In a recent news article published by SeekingAlpha, the headline reads Retail stocks jump as investors adjust again to Trump. I'd like to present another possibility.
On Tuesday morning, January 17th, William C. Dudley, President and Chief Executive Officer of the Federal Reserve also made his remarks at the National Retail Federation Annual Convention at the Jacob K. Javits Convention Center in New York City. The title of the speech was Evolving Consumer Behavior. It was sent out to members of the public at 8:47 am via email. The speech was a 'market event' for analysts and traders, which is the reason the market rallied, but don't expect the jump to hold.
What Did Dudley's Speech Say
In a nutshell, the speech said the challenge in the retail sector is not the economy or lack of money, but changing consumer demand.
Dudley begins the speech by discussing the importance of the retail sector to the general economy. He says,
Retail activity plays a key role in the U.S. economy, with consumption comprising about two-thirds of total gross domestic product. As such, understanding what is happening in your sector is critical in assessing the economic outlook-and, with that, the outlook for employment, inflation and interest rates.
Dudley then goes on to explain why he believes consumers aren't spending as much as they have been in the past under similar market conditions. In other words, there's a general acknowledgement that the sector is facing some headwinds. Dudley believes one of those headwinds may be an unwillingness by the consumer to take on more debt. He believes the unwillingness is due to "some dramatic changes that have taken place in the way that households finance their consumption." Dramatic changes eh?
"I believe-and hope to convince you," Dudley states, "that changes in the housing and mortgage markets have affected the willingness and ability of households to borrow, and that this, in turn, has had important consequences for the dynamics of consumption over the last decade."
It appears as though Dudley is telling the retail sector, 'if the fish ain't biting, it's not your bank's fault'. Indeed, Dudley tells the sector that the more likely reason for a downturn in demand is driven by the consumer's change in appetite for debt. He explains to the audience:
In order to be able to assess the evolution of household finances more precisely, we worked with Equifax-a major credit bureau-to create a new database that tracks the credit files of a random sample of households over time. From this consumer credit panel data, we conclude that between 2004 and 2006, households were increasing their cash flow by over $200 billion a year by borrowing against their housing equity collateral. They supplemented that with another $185 billion through non-mortgage borrowing. So, at the height of the boom, annual consumption was being supplemented by around $400 billion in cash flow from debt, much of it collateralized by housing.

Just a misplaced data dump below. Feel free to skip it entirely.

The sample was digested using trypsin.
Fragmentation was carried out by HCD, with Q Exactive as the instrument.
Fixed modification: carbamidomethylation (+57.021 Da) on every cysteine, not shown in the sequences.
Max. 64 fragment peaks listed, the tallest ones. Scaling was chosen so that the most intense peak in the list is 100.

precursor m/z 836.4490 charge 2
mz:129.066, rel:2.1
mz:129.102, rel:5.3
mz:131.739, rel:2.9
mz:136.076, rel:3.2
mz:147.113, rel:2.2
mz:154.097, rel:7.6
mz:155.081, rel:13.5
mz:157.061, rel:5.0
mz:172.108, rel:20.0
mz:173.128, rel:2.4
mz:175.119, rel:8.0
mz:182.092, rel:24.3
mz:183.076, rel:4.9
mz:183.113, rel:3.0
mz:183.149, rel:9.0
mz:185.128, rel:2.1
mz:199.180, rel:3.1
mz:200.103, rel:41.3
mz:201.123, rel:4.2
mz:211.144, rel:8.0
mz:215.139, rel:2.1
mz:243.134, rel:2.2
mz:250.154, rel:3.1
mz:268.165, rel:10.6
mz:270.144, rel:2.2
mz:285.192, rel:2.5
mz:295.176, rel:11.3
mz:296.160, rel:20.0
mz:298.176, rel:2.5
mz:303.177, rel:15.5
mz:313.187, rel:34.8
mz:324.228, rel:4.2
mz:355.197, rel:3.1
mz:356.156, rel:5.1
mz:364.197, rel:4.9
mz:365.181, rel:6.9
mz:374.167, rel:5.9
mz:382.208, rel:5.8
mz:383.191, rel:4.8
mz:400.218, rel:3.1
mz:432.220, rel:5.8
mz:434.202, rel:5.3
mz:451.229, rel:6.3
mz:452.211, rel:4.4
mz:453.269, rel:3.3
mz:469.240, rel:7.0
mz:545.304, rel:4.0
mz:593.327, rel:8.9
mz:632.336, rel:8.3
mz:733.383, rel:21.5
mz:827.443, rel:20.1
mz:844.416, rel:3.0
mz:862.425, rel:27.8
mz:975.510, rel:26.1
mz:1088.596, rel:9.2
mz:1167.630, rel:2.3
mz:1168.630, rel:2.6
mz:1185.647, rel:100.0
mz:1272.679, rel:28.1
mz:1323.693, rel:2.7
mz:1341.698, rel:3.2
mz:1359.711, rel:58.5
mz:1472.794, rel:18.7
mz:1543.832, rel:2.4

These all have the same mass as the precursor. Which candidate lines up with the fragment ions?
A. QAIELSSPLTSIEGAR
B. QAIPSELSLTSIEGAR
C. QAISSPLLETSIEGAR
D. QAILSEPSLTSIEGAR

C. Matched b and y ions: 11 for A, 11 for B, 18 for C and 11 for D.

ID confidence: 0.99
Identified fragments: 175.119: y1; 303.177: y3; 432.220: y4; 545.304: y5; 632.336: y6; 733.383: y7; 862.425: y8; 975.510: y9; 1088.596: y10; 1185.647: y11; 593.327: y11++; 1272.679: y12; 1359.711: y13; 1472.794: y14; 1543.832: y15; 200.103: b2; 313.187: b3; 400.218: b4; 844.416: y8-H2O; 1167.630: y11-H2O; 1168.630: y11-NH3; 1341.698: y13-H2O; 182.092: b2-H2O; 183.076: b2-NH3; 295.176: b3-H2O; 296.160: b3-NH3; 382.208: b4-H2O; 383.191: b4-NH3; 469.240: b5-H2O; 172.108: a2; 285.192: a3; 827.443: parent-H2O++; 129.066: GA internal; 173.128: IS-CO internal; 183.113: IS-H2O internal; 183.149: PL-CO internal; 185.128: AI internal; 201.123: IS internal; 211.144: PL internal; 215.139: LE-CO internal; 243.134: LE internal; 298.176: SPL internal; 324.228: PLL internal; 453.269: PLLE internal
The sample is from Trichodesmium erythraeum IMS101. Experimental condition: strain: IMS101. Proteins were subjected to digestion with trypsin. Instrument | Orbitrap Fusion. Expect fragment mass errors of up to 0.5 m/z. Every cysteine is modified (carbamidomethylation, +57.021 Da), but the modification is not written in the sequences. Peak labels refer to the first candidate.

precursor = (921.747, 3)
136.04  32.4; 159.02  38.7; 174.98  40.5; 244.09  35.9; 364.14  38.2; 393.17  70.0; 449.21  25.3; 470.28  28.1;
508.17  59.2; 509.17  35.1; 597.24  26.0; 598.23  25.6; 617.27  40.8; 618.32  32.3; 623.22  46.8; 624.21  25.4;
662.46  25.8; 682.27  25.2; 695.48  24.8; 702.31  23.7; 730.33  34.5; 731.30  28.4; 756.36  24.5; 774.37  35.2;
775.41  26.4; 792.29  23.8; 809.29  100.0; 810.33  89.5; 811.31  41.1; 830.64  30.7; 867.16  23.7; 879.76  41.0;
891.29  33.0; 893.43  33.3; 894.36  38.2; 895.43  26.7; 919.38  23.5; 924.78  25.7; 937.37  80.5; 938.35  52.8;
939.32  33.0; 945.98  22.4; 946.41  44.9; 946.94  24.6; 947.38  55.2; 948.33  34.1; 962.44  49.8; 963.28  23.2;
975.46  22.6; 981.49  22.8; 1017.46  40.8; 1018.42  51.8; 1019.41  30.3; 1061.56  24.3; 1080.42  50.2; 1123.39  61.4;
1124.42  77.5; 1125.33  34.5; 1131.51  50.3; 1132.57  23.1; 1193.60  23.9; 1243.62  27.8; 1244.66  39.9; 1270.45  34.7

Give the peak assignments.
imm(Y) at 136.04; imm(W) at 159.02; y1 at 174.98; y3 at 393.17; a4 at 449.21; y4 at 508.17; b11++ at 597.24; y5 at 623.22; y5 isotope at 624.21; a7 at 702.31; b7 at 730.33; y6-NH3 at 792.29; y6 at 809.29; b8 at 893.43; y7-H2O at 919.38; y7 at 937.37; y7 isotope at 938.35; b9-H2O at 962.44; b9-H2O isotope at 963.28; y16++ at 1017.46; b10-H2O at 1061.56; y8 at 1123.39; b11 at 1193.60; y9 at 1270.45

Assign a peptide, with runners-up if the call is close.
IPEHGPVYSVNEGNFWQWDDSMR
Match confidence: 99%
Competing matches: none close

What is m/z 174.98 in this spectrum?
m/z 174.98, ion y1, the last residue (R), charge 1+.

There are many ways to interpret this data, but it appears to be saying that the only way for retail to return to the glory days had between 2004 and 2006 is for the average consumer to be laden in debt. It isn't that the banks aren't lending, it's that the consumer isn't interested in the lending game.
The Impact of Less Debt on The Retail Industry
I think it is fair to say that the basic assumption here is that it is normal for households to use debt to finance retail purchases. Indeed, the boom the economy experienced running up to the Great Recession appears to be financed. In a way, Dudley is saying that the banking industry will no longer be able to subsidize the retail industry if the consumer isn't willing to take on more debt. At the very least, the consumer appears to have developed a more discerning regard for debt.
In a nutshell, Dudley believes that households are "scarred" from the Great Recession and therefore more reluctant to finance a boat with home equity. The challenges in the retail space over the near term, therefore," said Dudley,
are not likely to be a shortfall of aggregate demand from households. Instead, it seems to me the challenges lie more in how to satisfy households' changing demands for goods and services, and the medium through which these demands are satisfied-whether it be brick and mortar or online. Also, there is the important issue of how to retain brand loyalty in a world where information is ubiquitous and always near at hand, and it is easy to shift purchases among participants in the retail marketplace.
The jump in retail prices on the morning of January 17, 2017, had nothing to do with Trump. If you thought they did, you may have bought into the rally, which would have cost you.
In actuality, the rally was driven by a short-term boost in market volatility created by a speech that was far from optimistic about the retail sector. The best thing retail investors can take away from the speech is that consumers have room to take on more debt. The bad news is that they don't want to. This only confirms the coming race to the bottom in the retail space.
Congratulations to all traders that had sell stops at $45.00 on the SPDR S&P Retail ETF (NYSEARCA:XRT).
Disclosure: I/we have no positions in any stocks mentioned, and no plans to initiate any positions within the next 72 hours.
I wrote this article myself, and it expresses my own opinions. I am not receiving compensation for it (other than from Seeking Alpha). I have no business relationship with any company whose stock is mentioned in this article.